Secondly one can consider a protein with little regular secondary structure. The protein data bank was searched for a chain with more than 100 residues, whose structure was determined by X-ray crystallography and with less than 7 % annotated α-helix or β-strand. The first protein found was 1kct [68], an α-1-antitrypsin at 3.5 Å resolution, partially shown on the left of Figure 5. Many homologues of this protein can be found by a simple sequence search, but this structure seems to be so distorted, that a method based on recognising regular secondary structure finds no similar structures in the protein data bank [23]. Even a method based on distance matrix similarities does not find any significant structural homologues [8]. Scanning the protein data bank with 1kct and this probabilistic methodology yields a series of anti-trypsins, the most remote of which (14^{th} rank) is 1jjo shown on the right hand side of the figure. The similarity by eye is clear, but the irregularity in the query structure renders it a difficult case for some programs. Obviously, one example does not mean the code described here is in any sense better than other structure similarity finding programs. It is a deliberately chosen extreme example which highlights different properties of this methodology.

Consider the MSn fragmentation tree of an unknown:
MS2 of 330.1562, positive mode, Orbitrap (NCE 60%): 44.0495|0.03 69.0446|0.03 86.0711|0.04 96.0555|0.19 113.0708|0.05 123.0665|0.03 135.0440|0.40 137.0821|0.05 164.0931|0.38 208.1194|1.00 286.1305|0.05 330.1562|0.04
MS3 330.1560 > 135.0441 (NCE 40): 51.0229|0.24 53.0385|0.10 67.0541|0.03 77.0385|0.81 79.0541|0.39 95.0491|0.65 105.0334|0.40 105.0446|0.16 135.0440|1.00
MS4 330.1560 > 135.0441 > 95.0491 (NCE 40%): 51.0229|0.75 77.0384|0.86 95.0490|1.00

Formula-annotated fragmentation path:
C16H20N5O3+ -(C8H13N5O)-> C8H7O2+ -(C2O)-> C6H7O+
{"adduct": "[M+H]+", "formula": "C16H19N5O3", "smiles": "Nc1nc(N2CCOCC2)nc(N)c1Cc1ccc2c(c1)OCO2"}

### Combined sequence and structure alignment